Wednesday, May 9, 2007

Ruger Security Six Range Report

Picked up a blued Ruger Security Six (SS) with 2” barrel recently. Why? Because I like 357s and I like snubbies.

Ruger stopped production of the SS sometime in the 80’s and replaced it with the GP100 and SP101. Sizewise, it’s almost identical to the GP100. The front sight on the GP100 fits in a dovetail whereas on the SS the base of the front sight is part of the barrel but the blade is replaceable. Furthermore, the GP100 lug extends all the way to the end of the muzzle, whereas the lug on the SS ends just past the ejector rod. Here’s a picture of the SS alongside a GP100 and SP101, for size comparison.

And here’s a closeup.

Whenever I buy a revolver I wish to work it over to achieve a smooth and light trigger pull. The first part proved to be a bit of a challenge with the Security Six. Unlike on the GP100 and SP101 (where it’s part of the trigger group) the cylinder lock/latch on the SS is a seperate, cast piece fitting into the underside of the receiver, pivoting in a recess of the receiver and sprung by the cylinder crane pivot. See here.

The problem is that since it’s a cast piece, the bearing surfaces are not necessarily polished. The lock is moved down by downward pressure of a hook on the leading edge of the trigger assembly, and though the trigger hook can be polished fairly easily, the lock surface can’t be easily polished because of the angles involved. A 1/4” diameter felt pad and jeweler’s rouge finally did the trick. Here’s a pic of the bearing surfaces.

Finally, a snip of one loop off the hammer spring lightened the trigger pull to where I like it.

It followed me to the range on Saturday, along with the GP100 and SP101 for comparison, to try out some accuracy experiments using three loads. I’d forgotten to bring my tiny screwdrivers so the gun was shooting to the right and I couldn’t adjust the POI. No big deal.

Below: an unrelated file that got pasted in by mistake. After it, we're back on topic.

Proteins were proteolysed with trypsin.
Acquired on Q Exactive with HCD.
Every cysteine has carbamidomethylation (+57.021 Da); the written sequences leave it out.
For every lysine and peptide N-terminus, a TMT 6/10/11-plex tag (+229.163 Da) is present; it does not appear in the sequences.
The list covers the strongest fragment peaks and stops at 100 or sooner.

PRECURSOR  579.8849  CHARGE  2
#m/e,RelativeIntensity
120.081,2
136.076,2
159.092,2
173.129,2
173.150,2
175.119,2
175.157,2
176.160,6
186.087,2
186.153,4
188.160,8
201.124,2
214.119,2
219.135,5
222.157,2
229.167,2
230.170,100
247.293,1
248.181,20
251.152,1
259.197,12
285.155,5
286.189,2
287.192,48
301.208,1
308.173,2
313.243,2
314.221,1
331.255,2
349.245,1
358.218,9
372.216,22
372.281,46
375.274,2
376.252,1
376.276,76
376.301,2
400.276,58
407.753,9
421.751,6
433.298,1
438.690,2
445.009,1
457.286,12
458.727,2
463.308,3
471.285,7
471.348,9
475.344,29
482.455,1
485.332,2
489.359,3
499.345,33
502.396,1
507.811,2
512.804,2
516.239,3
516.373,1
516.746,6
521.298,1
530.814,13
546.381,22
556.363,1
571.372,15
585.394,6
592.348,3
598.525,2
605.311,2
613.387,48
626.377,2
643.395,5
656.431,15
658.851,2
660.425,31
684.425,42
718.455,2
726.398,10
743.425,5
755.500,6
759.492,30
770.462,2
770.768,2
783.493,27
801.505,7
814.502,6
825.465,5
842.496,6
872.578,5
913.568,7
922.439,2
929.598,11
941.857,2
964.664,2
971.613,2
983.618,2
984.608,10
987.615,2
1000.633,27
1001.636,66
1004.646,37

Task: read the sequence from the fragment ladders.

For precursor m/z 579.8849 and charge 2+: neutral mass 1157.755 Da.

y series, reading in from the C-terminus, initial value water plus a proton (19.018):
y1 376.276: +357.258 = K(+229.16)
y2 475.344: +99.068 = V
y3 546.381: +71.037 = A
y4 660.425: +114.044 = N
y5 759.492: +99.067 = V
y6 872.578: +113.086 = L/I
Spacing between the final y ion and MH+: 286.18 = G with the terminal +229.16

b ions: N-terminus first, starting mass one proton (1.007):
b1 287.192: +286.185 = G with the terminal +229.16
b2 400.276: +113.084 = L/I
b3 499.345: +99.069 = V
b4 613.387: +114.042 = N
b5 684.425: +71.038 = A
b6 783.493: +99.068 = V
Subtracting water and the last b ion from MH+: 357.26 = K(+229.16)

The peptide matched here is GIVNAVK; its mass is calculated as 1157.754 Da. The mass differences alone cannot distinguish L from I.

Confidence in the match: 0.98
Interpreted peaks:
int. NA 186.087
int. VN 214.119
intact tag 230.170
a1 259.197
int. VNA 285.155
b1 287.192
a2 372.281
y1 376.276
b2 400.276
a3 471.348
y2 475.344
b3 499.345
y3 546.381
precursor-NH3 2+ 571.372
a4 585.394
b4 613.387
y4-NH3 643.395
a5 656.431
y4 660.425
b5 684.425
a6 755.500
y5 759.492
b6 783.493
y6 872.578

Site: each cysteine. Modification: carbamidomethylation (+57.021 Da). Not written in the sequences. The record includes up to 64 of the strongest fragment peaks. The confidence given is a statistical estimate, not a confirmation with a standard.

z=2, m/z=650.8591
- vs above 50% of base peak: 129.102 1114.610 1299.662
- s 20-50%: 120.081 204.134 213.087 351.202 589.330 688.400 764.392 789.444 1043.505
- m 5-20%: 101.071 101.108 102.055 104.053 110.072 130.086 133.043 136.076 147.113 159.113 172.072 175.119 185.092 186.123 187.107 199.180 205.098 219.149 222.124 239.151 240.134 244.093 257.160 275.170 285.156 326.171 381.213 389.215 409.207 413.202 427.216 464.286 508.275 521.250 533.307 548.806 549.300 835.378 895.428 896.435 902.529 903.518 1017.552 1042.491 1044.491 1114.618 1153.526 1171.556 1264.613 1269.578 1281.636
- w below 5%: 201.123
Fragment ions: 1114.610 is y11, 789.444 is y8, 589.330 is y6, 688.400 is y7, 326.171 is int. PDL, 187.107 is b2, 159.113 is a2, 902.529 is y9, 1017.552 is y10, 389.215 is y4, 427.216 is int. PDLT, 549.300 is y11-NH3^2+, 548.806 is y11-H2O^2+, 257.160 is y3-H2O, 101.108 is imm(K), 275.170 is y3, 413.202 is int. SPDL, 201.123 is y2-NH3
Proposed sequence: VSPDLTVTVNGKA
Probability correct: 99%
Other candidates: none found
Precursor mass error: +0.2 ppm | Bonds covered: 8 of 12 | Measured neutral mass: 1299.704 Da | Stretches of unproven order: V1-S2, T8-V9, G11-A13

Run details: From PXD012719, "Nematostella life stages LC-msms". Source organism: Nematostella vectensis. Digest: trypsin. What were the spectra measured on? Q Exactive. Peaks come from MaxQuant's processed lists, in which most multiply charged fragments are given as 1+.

I tried three loads, all fired from 15yds, offhanded, shooting one-handed.

(1) Ranier 158g RN over 15.2gr of Win 296

(2) Winchester 158g JHPP over 15.2gr of Win 296

(3) Remington 125gr JHP-GS over 17.4gr of Win 296

My overall impression is that the gun is pleasant to shoot, and reasonably accurate. Considering the short barrel, achieving headsized groups single handed is a snap, and as typical of shorties, heavier bullets group better than lighter bullets. The tiny stock combined with the weight of the gun, however, allows the gun the move quite a bit between shots when shooting one-handed, requiring frequent grip readjustment. A Hogue rubber finger-groove mono-grip would help here.


JALewis said...


I've been searching around for a primer on how to do a proper trigger job on my recently acquired Ruger gp100 3" and came across your blog. I pulled the trigger assembly last night and did some polishing, but I need some diagrams or pictures on what parts in there need the most attention. There are some great net guides for the 10/22 on how to do just that, but haven't found anything specific to the gp's trigger mechanisms. Can you help?

Thanks... Jon

Felix Estrella said...

Hey Jon:

You've just given me a great idea for my next blog entry. Indeed, at gunshows you'll see "sheisters" selling GP100 "trigger job kits" (a bag of springs) for $100, when in reality a set of Wolfe GunSprings ($3.95) and some polishing is all you need. Watch this space; I promise to have a "Do it yourself GP100 trigger job for $10 or less" posting within a week.